Pope and McClernand shake hands and jointly cross into Lynchburg.  McPherson is so shocked by his compatriots' action in finally crossing the James that he fails to issue orders to cross the Roanoke.

Meade and Thomas bide their time.  Granger is equally doing nothing in Hagerstown.

Halleck sits outside Columbus processing prisoners.  Hooker leaves Montgomery to join him.

Banks looks for cotton in Winchester, MI.

Buell makes no move.  His fellow generals don't do anything either.  Even Lyon has a rest.  There must be storms.

Ord also stays put in New Madrid, but Crouch gets moving back to St Louis.

McPherson makes up for his confusion by wriggling, eh attacking, across the Roanoke and establishes a bridgehead across that river.

Thomas really wants to attack, but can't muster the numbers to launch an attack across the Appomattox River against Price.

The Confederates order A Hill to "get the hell outta there" and he promptly does so, force marching back to Atlanta.

D Hill and Bragg are ordered to fallback.  Bragg crosses the Roanoke while Hill covers the flank of Beauregard's army.

Price is ordered to send a brigade to block Heintzelman.

The Partisans destroy the railway near Paris and then try and make a getaway.

Magruder decides to take 3,000 militia from Natchez and head for Jackson, MI.

The Army of the Mississippi is happy to sit containing the Army of the Missouri north of Vicksburg.

Bruckner and Walker do nothing.  Don't they know there are deckchairs to rearrange?

The East and the withdrawal to the Roanoke.

 The Centre, A Hill had a lucky escape from Kingston.

The situation around Vicksburg.

Week 98

The Union get the 2 chit, so the Confederates may get away, although there is benefit in standing to fight and then making a slow withdrawal, but that won't work if they face being surrounded.

Polk is ordered to Natchez and gets there without incident.

Bruckner is ordered to Newman, 1,000 of his militia decide to go elsewhere.  Wheeler sends A Hill 7,000 troops from Atlanta.  This builds up A Hill's corps so that it can now project a zone of control which should slow down the Union attempts to surround him.  Trouble is there are so many ways to Atlanta.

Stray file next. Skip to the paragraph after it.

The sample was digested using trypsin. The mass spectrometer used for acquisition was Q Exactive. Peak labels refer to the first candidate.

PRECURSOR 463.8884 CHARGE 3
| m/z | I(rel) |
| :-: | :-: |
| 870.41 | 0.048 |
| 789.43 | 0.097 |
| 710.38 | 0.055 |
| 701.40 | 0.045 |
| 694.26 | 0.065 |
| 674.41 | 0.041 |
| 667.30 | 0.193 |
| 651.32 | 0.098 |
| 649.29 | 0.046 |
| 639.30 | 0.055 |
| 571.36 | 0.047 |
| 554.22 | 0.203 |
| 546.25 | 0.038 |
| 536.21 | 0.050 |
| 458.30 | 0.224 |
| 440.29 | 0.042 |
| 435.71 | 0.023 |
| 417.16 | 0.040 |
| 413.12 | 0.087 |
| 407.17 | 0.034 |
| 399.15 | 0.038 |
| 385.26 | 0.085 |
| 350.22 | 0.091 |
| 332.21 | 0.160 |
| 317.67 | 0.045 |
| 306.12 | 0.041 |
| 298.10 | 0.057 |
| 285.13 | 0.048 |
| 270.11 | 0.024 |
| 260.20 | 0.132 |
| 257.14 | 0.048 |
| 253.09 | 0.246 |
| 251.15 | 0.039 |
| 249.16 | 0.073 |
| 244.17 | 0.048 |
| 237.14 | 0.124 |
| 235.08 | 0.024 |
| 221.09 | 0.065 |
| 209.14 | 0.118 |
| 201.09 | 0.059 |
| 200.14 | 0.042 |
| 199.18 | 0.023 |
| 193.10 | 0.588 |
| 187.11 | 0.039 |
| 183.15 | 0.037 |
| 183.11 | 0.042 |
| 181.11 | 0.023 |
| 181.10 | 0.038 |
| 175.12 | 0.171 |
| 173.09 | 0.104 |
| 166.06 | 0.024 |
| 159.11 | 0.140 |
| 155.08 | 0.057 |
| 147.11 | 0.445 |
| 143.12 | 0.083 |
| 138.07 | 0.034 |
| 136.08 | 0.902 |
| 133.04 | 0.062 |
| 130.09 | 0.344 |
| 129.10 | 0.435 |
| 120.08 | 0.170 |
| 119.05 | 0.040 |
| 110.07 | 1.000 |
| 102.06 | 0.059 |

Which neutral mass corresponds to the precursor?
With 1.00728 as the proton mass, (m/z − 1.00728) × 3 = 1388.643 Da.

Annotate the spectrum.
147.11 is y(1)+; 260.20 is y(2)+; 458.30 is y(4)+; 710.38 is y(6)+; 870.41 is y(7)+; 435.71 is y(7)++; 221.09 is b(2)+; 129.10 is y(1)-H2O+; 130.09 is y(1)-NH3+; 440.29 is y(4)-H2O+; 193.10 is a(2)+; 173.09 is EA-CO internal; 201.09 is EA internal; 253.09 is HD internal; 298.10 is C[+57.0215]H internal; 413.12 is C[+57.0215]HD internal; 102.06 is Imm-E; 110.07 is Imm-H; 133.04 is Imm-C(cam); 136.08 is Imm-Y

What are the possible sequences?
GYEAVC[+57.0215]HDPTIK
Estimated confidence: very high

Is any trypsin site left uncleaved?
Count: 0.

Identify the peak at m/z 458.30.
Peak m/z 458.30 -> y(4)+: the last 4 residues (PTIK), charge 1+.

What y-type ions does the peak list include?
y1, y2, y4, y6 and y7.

D Hill and Bragg are ordered back to face the Union under the new policy of forcing the Union to fight for every hex of Confederate soil.  They might be forgetting that the Union have cavalry and control of the sea.

Outside Petersburg all three Confederate generals get a card game going, confident that the new strategy will win them the war (or at least see a Democrat get elected President).

Magruder completes his journey to Jackson, MI.

The Union order Sumner, to stamp out the partisans in Tennessee which he duly does.  (Aside: as he had travelled by water maybe this was something he couldn't receive a free initiative for, however he was actually still on boats so could be given an order, plus on landing he wasn't reliant on sea supply.  The relevant rule [7.27] seems to be aimed at amphibious assaults.)

In Washington Franklin collects in surrounding garrison troops (there are plans to equip them with marching boots) and also sends 10,000 men to the front.  Independently Granger gets moving cleaning rebels out of the mountains.

Howard joins Sedgewick who is making plans to attack D Hill.  McClellan thinks about making a cavalry raid.  Of course he will need reinforcements first.

Pope in a new found spirit of cooperations sends his troops to McPherson and McClernand, with his supply train going to the former who has the best chance of attacking.  Both these two generals now have full corps.  Pope heads off to the mountains to pick up stragglers.

Heintzelman sits put in Norfolk counting his supplies.  Thomas brings over one of Meade's reduced divisions until his main reinforcements arrive.

Sherman marches on A Hill.  Sickles is left in his dust.

Crouch is forgiven and allowed to collect some serious troops and start to move down the Mississippi.  Ord takes over his job and ferries 2,000 militia to St Louis.

Both Lyon and Burnside are stirred into action, Lyon reaching Warren, AK, and Burnside approaching Vicksburg, but on the wrong side of the Mississippi, for now...

Buell retakes Yazoo City and in a more interesting move, pushes McCook and some 20,000 men between the Confederates covering Vicksburg, threatening their supply line.

Banks, Halleck and Hooker do nothing.  They must be busy supervising the collection of cotton.

Buell can attack, eh, no he can't, someone's taken his pencil.

Sherman attacks, he doesn't need any wimpy pencil, he has cold steel.  The 111-131 column on CRT 4 can be bloody, but Sherman uses his skills to inflect 3,000 casualties on the Confederates, for a modest 2,000 casualties on his side.  A Hill has to retreat and shows some cunning by doing so into the mountains.